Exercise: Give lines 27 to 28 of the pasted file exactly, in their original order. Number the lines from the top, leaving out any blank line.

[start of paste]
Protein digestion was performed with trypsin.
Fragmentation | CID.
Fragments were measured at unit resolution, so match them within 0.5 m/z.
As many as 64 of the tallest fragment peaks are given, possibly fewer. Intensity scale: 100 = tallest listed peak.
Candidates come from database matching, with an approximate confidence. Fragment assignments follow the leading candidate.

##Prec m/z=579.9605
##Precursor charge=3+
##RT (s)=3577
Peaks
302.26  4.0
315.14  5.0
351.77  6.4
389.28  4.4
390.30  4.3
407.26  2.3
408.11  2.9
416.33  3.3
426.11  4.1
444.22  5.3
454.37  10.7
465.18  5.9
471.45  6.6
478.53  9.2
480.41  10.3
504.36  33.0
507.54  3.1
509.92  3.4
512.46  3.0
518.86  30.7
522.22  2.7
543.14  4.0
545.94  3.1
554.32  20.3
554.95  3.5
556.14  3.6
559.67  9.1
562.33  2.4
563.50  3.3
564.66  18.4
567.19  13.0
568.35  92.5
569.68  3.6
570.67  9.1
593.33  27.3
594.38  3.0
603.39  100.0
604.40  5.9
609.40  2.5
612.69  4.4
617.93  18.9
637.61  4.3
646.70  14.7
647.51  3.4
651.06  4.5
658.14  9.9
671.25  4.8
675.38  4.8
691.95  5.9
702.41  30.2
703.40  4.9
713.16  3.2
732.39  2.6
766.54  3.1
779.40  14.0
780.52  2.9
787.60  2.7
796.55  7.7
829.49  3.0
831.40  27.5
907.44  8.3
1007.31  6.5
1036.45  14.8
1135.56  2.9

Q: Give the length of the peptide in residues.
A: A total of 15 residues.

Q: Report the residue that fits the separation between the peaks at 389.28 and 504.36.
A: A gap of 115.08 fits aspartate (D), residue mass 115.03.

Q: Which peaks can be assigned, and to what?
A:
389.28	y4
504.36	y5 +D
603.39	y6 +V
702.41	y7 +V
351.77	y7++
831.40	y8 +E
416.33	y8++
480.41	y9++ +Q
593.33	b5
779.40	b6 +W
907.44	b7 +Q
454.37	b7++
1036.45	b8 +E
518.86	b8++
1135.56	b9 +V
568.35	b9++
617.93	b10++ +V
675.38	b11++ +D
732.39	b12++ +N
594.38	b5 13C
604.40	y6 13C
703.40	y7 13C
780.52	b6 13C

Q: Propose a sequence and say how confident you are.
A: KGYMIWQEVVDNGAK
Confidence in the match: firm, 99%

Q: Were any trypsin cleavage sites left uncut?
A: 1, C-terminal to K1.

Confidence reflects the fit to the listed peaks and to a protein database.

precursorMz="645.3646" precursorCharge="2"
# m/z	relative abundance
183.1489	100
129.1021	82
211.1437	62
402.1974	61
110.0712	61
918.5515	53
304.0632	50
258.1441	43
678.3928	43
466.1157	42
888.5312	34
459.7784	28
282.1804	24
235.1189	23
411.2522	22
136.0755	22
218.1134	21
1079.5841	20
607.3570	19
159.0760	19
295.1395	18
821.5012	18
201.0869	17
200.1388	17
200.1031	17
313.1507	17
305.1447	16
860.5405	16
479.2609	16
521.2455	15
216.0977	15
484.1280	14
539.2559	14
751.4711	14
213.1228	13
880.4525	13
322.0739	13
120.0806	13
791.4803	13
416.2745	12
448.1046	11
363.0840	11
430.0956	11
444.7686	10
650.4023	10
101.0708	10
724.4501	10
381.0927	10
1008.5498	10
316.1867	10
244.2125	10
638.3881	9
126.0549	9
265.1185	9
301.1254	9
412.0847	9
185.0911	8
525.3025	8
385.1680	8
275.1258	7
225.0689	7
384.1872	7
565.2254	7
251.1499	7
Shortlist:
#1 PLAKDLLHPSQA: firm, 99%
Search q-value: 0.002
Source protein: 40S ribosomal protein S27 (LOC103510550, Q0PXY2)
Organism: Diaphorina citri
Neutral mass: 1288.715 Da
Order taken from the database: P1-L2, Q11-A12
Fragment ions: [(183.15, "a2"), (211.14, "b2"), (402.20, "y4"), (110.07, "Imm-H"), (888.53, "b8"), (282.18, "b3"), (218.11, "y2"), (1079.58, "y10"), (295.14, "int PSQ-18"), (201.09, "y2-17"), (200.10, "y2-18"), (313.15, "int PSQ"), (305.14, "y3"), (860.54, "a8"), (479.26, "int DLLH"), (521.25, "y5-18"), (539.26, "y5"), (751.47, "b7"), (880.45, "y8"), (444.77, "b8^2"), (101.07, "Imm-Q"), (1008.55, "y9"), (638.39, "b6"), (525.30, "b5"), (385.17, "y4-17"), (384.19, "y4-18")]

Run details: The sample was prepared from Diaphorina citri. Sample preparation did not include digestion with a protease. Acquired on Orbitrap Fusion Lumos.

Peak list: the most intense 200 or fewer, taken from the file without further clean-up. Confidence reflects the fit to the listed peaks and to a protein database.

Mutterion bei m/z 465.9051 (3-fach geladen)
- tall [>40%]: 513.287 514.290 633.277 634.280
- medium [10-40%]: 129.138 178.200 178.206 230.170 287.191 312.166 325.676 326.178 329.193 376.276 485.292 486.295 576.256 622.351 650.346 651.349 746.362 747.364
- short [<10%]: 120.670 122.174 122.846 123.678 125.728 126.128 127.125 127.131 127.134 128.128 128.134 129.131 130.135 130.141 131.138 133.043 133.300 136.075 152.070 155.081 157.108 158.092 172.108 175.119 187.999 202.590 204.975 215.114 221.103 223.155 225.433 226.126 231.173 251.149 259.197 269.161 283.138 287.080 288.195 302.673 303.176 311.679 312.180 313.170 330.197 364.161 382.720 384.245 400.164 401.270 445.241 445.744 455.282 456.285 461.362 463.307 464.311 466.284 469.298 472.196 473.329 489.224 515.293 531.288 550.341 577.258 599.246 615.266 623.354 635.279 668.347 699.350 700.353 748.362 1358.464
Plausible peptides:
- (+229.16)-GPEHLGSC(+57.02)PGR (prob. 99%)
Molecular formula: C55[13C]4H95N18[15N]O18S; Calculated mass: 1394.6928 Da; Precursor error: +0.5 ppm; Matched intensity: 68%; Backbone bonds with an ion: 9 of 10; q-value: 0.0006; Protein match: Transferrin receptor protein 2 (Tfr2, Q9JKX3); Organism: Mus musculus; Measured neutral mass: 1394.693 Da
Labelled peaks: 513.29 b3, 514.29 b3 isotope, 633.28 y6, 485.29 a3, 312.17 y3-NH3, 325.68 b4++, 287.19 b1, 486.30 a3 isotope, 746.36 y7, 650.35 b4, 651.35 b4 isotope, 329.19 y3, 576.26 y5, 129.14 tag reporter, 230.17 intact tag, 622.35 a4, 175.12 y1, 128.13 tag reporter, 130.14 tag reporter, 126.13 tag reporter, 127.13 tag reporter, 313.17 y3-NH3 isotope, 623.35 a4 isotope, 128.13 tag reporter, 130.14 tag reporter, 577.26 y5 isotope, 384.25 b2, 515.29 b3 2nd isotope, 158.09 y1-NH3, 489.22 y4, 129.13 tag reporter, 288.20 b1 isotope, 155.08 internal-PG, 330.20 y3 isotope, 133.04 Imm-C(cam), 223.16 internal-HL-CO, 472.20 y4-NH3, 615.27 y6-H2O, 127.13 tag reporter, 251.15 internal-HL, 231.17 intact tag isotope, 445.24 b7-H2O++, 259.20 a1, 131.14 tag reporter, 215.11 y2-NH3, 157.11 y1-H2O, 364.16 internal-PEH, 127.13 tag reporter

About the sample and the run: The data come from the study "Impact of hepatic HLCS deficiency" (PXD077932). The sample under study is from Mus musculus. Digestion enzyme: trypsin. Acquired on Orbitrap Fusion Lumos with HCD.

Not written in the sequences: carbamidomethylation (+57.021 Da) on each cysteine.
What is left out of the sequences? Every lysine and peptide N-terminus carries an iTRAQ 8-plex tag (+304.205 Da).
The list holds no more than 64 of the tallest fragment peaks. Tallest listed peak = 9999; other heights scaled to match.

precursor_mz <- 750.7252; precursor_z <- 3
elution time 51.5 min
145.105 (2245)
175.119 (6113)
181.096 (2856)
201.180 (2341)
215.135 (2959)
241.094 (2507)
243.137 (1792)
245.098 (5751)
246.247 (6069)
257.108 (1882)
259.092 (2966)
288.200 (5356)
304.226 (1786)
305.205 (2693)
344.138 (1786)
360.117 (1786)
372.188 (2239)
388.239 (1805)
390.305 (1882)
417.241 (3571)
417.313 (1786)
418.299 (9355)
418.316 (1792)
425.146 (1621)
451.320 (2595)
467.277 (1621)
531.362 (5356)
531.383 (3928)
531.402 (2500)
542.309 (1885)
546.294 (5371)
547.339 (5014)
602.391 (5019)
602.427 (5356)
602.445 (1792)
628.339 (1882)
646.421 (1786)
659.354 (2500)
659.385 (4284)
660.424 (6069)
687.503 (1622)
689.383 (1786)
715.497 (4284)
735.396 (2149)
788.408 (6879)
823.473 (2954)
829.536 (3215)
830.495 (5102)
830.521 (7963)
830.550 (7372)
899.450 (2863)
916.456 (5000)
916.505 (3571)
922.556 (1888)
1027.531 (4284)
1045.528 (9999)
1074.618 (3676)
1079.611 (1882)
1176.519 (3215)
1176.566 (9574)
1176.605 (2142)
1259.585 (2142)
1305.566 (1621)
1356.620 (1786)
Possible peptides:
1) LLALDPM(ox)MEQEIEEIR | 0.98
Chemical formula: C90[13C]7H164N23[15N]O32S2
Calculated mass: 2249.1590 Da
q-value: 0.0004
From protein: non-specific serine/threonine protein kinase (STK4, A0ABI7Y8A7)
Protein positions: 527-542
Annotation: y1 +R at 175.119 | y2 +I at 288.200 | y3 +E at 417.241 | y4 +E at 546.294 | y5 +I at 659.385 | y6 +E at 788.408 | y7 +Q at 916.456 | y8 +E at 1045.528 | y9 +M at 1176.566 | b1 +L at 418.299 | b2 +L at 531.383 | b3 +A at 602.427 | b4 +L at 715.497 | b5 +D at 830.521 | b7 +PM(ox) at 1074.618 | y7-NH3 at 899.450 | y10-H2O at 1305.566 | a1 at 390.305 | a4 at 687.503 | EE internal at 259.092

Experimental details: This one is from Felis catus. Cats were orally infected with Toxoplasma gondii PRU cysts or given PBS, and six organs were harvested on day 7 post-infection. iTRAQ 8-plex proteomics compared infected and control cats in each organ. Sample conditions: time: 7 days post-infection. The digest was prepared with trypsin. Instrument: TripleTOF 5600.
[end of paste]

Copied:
509.92  3.4
512.46  3.0